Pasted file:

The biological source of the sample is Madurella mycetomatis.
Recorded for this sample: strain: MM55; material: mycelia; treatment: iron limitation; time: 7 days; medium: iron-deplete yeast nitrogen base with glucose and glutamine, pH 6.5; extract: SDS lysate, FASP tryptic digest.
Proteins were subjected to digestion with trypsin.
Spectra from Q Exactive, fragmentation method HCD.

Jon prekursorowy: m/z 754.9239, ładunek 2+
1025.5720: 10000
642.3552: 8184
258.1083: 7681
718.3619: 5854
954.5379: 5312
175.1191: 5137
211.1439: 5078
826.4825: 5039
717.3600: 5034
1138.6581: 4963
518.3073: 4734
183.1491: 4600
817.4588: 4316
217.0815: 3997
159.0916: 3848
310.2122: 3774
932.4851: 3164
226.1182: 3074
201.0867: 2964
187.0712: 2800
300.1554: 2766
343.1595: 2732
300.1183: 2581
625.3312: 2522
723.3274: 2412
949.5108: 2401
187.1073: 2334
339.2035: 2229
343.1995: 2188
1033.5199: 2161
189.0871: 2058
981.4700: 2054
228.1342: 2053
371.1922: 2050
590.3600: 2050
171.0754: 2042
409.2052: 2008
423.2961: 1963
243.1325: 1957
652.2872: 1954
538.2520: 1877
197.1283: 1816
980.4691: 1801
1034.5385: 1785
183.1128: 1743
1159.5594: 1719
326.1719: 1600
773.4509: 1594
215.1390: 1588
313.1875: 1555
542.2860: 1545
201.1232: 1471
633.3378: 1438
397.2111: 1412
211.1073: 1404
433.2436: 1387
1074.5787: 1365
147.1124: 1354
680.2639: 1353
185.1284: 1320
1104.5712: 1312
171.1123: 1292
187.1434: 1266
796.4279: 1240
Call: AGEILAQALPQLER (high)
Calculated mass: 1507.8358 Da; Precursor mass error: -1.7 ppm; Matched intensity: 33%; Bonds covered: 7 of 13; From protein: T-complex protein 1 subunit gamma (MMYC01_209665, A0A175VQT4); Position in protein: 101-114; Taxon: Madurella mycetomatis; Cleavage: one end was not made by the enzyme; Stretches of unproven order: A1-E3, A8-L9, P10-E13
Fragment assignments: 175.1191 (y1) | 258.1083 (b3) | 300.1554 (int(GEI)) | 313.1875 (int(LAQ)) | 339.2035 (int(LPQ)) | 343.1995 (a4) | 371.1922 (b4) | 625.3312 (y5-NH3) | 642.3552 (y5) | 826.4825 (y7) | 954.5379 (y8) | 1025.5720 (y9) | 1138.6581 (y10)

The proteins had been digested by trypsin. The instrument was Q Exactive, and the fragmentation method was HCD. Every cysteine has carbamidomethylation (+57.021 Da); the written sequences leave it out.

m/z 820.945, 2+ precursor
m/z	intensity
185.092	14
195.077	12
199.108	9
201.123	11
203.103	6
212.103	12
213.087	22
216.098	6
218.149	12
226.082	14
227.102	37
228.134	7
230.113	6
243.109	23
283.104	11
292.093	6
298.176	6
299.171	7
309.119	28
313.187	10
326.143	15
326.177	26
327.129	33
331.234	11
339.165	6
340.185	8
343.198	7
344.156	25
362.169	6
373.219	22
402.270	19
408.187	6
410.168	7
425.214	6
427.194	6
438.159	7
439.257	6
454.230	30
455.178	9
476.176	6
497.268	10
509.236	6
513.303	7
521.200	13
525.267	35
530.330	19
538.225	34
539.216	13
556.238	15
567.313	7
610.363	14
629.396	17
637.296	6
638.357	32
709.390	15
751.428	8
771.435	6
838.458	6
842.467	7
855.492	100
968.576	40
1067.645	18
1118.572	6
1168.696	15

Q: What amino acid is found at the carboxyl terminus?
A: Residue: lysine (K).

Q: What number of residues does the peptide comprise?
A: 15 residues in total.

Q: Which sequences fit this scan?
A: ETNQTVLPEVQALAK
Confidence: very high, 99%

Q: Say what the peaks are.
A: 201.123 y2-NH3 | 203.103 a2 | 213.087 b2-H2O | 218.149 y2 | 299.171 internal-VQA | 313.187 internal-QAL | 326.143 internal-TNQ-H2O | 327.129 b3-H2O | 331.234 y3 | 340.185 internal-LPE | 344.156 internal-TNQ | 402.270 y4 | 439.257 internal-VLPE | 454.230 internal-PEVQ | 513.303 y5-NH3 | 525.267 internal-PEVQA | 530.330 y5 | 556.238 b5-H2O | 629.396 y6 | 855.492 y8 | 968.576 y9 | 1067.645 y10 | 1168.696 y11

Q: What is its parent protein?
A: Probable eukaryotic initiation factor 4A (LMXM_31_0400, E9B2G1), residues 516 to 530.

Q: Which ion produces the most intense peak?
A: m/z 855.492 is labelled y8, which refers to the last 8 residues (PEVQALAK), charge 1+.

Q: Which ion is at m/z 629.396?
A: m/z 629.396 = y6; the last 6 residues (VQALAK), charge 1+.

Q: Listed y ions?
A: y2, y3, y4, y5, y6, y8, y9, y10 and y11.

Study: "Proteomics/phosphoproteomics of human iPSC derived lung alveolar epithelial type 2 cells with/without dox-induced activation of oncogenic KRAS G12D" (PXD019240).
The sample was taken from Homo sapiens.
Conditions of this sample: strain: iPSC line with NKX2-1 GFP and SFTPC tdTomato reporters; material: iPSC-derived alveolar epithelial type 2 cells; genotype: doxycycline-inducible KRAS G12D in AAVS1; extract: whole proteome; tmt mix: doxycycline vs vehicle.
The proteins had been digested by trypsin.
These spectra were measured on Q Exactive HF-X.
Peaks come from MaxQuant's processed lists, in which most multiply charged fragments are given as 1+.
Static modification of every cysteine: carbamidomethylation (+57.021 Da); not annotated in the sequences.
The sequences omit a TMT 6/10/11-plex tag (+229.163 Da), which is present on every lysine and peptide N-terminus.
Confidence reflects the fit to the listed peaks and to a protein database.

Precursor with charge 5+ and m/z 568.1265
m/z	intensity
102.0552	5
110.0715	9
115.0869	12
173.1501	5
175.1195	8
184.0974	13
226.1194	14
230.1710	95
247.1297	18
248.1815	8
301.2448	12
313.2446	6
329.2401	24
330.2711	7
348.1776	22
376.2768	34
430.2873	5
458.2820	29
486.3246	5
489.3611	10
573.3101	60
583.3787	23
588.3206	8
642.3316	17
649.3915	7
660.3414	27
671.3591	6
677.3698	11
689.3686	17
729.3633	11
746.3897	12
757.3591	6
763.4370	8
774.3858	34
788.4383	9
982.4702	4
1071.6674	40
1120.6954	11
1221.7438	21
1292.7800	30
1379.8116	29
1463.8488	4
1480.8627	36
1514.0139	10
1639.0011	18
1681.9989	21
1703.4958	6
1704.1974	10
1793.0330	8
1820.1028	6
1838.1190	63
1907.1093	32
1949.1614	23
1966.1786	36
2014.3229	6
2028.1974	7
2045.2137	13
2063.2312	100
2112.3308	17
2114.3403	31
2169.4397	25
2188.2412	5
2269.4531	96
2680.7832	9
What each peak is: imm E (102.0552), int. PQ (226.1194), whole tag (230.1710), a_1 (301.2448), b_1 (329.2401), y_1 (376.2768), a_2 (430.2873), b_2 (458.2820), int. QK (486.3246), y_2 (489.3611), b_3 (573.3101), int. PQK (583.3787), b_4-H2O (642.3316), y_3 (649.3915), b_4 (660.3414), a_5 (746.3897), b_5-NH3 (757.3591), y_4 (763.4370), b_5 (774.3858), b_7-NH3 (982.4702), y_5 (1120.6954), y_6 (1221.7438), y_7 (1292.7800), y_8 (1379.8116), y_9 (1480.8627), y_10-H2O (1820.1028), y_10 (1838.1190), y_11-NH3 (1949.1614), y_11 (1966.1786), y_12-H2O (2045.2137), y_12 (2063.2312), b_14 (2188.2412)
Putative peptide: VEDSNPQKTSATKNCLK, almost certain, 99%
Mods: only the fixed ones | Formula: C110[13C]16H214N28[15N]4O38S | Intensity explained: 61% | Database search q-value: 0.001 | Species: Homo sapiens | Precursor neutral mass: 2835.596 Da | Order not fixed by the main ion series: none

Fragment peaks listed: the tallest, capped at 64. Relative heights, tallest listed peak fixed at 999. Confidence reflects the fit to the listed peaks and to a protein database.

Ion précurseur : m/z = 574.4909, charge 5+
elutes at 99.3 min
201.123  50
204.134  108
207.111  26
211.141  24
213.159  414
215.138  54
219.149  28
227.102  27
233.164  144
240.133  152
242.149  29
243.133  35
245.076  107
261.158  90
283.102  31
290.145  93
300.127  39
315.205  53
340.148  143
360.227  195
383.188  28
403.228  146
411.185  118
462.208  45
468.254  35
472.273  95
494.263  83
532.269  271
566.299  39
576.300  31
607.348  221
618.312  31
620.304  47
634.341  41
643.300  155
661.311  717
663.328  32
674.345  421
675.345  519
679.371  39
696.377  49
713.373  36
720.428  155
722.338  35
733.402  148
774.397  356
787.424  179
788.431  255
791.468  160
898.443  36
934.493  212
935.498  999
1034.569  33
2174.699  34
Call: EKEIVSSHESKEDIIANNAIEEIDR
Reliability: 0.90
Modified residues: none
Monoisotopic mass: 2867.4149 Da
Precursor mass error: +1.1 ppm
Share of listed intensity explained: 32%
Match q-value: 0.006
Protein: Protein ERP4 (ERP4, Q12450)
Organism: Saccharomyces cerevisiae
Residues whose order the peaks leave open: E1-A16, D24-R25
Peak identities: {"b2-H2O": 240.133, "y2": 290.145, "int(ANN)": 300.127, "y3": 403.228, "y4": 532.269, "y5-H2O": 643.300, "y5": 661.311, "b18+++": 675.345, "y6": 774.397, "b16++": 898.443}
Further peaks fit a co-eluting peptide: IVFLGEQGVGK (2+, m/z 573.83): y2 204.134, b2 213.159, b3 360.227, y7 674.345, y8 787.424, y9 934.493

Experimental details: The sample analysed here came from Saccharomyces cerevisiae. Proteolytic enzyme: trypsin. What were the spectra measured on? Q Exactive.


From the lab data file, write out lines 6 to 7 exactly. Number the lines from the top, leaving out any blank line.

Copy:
1025.5720: 10000
642.3552: 8184